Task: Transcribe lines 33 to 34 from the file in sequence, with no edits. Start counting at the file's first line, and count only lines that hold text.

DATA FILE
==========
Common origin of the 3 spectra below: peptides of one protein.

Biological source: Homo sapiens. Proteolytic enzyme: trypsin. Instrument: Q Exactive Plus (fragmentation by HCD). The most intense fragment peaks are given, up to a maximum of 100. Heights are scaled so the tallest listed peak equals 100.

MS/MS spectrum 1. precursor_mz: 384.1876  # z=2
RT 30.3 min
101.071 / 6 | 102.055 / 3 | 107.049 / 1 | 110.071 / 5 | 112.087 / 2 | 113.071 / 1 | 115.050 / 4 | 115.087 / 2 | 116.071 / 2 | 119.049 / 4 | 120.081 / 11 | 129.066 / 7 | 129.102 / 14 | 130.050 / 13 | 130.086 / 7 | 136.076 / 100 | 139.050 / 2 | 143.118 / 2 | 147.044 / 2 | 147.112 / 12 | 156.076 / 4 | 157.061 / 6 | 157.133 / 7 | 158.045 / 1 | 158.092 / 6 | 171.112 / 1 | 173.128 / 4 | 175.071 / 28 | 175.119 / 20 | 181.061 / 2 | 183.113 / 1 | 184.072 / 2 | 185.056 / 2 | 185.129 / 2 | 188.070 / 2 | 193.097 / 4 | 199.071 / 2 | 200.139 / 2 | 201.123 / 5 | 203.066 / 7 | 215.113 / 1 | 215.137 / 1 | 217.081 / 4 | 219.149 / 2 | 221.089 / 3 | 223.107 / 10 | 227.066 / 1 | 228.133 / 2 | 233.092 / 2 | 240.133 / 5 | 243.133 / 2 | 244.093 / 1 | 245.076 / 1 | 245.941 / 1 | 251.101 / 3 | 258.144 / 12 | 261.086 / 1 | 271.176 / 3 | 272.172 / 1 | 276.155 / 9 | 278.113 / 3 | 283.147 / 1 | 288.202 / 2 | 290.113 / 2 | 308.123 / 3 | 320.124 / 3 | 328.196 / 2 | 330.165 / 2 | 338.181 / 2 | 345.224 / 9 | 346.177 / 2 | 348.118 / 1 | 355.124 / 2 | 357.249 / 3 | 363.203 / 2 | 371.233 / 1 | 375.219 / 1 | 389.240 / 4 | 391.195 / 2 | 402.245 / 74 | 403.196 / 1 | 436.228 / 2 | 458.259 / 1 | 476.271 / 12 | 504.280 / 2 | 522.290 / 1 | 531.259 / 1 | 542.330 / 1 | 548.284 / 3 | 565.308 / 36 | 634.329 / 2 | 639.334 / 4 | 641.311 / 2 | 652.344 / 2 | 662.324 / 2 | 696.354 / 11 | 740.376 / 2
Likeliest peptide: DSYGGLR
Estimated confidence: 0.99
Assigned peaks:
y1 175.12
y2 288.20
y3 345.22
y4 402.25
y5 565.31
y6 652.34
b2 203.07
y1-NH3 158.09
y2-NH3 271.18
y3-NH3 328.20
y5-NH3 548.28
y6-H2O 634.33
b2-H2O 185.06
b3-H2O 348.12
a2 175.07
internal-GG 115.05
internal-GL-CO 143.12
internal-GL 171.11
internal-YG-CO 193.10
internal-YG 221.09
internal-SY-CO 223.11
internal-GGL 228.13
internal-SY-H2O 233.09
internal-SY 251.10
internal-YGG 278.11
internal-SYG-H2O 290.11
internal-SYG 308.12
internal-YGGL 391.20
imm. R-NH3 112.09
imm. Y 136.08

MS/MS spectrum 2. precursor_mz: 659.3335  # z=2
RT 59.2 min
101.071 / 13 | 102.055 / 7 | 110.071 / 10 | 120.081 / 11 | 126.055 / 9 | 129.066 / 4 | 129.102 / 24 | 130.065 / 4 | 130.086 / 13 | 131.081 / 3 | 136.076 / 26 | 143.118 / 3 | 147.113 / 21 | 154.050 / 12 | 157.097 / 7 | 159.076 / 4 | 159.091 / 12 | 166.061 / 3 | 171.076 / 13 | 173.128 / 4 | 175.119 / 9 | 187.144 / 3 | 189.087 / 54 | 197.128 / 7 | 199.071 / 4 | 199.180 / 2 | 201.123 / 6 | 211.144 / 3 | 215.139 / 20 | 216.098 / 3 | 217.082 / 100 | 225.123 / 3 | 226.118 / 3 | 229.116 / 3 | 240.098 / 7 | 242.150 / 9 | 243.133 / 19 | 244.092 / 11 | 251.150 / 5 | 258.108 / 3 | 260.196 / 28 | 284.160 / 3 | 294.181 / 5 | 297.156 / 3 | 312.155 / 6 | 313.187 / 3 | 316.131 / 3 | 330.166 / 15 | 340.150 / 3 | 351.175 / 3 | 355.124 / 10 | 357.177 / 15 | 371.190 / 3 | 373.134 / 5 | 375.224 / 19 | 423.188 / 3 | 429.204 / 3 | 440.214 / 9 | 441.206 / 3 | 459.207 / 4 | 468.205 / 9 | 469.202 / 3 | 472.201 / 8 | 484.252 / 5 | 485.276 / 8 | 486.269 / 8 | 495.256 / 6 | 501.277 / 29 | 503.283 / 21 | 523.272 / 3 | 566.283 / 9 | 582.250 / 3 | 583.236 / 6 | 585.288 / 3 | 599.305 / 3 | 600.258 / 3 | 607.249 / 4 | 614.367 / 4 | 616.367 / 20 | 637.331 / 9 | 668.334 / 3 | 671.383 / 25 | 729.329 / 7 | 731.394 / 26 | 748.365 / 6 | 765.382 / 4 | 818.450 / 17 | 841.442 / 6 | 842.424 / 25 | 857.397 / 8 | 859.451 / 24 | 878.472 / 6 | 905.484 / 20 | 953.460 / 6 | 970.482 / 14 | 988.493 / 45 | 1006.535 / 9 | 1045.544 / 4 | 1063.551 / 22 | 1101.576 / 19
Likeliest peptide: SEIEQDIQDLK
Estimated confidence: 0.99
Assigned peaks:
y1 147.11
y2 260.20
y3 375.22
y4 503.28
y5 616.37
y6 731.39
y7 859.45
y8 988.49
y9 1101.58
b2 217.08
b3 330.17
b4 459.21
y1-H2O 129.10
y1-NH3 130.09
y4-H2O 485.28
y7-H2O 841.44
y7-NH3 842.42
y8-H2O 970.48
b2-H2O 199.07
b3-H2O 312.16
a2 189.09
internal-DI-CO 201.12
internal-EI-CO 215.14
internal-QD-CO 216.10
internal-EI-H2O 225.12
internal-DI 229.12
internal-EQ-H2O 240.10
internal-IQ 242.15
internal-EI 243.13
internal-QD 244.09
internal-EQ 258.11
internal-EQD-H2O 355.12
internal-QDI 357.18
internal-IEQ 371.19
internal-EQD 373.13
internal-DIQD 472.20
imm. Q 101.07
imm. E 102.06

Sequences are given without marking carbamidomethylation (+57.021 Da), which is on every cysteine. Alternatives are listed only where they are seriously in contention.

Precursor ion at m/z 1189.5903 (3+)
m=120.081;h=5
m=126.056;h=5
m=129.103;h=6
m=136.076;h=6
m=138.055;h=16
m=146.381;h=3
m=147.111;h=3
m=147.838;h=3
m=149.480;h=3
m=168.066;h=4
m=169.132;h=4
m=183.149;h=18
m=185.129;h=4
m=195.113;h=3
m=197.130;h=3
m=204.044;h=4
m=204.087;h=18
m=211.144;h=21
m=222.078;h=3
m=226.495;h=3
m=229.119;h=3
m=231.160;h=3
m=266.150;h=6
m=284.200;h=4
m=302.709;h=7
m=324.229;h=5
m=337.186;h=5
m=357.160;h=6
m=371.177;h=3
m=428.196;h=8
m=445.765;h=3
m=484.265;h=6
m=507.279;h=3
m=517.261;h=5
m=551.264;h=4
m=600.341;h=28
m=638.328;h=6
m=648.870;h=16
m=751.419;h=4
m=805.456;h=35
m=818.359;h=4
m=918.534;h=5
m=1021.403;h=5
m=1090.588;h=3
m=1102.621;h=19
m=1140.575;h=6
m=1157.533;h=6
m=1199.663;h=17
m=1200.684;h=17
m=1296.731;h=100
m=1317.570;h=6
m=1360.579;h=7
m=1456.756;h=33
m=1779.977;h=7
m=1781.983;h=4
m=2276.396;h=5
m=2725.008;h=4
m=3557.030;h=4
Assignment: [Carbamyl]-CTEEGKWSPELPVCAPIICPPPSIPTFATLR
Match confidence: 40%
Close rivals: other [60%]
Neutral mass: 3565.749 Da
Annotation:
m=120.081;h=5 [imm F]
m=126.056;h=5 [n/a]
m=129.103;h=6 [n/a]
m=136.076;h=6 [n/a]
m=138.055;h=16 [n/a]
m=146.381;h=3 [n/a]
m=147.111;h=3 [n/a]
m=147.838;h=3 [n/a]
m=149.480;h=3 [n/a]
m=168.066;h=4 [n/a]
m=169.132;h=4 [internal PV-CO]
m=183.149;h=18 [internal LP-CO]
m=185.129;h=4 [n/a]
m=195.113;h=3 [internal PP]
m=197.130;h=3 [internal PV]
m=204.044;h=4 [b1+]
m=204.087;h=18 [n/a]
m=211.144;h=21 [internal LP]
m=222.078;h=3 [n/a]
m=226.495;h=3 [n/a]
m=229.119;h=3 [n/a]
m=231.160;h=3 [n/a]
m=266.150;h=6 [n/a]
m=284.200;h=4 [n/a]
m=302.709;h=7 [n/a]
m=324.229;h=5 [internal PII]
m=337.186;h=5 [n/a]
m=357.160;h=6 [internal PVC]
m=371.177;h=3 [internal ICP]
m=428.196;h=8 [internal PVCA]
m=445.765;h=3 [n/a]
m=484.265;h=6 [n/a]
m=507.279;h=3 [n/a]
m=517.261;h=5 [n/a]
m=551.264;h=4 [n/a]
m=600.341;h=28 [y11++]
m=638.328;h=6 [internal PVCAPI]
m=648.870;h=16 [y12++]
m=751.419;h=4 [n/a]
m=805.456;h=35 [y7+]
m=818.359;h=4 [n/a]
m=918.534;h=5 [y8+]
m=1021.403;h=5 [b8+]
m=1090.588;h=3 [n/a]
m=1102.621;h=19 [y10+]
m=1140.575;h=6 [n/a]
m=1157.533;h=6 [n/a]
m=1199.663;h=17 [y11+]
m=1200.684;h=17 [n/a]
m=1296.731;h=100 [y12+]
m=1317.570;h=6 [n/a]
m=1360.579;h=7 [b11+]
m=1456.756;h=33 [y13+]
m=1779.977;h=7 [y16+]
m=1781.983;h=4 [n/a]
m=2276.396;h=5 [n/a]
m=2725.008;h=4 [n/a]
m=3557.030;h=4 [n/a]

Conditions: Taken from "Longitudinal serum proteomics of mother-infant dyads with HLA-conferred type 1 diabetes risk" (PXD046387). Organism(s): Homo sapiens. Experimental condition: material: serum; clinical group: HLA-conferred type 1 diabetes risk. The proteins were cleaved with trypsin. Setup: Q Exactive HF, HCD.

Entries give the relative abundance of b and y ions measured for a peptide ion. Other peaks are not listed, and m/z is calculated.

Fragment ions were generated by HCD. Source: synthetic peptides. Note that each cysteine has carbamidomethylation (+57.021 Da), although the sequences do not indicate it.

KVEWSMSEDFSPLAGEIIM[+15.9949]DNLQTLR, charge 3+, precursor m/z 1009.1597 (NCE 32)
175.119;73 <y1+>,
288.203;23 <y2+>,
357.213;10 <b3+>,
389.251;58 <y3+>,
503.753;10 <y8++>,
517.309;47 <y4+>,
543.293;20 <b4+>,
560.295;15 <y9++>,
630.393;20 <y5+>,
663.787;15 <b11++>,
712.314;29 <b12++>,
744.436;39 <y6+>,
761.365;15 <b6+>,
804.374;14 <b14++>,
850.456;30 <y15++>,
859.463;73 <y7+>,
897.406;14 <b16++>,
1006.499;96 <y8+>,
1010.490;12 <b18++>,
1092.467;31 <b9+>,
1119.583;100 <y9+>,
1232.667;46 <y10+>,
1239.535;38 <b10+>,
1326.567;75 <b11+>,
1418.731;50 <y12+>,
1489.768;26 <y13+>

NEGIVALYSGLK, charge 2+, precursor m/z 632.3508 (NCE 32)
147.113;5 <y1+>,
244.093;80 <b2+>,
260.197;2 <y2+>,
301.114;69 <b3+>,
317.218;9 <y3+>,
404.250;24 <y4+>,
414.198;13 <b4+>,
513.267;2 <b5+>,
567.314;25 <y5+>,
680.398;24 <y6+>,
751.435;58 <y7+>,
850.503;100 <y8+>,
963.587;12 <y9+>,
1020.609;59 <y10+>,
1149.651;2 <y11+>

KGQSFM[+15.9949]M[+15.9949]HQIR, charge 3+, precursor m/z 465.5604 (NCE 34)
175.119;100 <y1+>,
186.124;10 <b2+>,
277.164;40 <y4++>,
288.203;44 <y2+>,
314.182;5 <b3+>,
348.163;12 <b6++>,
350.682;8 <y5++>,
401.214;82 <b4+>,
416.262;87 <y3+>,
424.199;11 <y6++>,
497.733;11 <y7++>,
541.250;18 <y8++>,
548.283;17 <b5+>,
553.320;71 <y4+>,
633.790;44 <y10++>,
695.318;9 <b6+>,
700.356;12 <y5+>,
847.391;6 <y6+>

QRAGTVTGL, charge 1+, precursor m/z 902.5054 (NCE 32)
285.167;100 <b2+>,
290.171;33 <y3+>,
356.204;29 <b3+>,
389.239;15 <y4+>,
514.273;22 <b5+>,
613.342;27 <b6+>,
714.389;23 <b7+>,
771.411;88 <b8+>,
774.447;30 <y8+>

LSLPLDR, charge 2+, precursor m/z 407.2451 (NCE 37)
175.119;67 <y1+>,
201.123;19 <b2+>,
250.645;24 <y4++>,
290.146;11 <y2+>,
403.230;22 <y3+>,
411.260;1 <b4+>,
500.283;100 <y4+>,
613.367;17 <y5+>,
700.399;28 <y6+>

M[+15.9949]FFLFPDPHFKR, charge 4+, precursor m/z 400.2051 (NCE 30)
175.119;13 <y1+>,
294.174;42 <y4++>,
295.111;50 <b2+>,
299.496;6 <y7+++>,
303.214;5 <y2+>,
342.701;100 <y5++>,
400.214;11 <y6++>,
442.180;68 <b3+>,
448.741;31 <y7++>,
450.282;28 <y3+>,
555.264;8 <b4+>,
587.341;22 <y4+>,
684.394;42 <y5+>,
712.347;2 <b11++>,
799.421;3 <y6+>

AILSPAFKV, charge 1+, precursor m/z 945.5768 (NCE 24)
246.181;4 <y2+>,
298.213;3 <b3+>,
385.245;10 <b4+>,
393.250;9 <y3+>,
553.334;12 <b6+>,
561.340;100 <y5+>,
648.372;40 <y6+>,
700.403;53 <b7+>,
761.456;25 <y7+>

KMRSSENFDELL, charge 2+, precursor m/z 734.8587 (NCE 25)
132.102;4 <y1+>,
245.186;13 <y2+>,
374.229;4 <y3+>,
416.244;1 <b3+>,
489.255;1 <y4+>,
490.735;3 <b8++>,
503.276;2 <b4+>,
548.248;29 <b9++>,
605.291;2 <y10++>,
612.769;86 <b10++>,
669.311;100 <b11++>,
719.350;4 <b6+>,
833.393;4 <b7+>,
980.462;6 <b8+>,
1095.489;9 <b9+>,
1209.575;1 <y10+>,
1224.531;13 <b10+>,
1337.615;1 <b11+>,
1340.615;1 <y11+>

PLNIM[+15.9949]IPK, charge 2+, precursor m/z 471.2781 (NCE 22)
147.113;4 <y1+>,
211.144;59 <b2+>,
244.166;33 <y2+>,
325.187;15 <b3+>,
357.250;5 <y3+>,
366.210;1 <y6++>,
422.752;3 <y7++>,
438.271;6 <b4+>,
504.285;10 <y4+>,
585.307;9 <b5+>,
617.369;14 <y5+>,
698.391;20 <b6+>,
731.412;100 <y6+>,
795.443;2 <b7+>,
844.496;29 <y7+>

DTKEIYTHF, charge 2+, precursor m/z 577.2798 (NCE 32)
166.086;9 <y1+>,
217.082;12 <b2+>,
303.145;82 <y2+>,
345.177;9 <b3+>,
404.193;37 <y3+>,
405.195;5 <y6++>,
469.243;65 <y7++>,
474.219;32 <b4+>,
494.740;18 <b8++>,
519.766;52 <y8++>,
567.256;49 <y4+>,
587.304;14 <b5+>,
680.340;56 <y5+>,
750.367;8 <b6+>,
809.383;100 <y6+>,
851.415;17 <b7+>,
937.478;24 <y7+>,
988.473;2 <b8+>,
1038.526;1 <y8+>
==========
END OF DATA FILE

internal-YGG 278.11
internal-SYG-H2O 290.11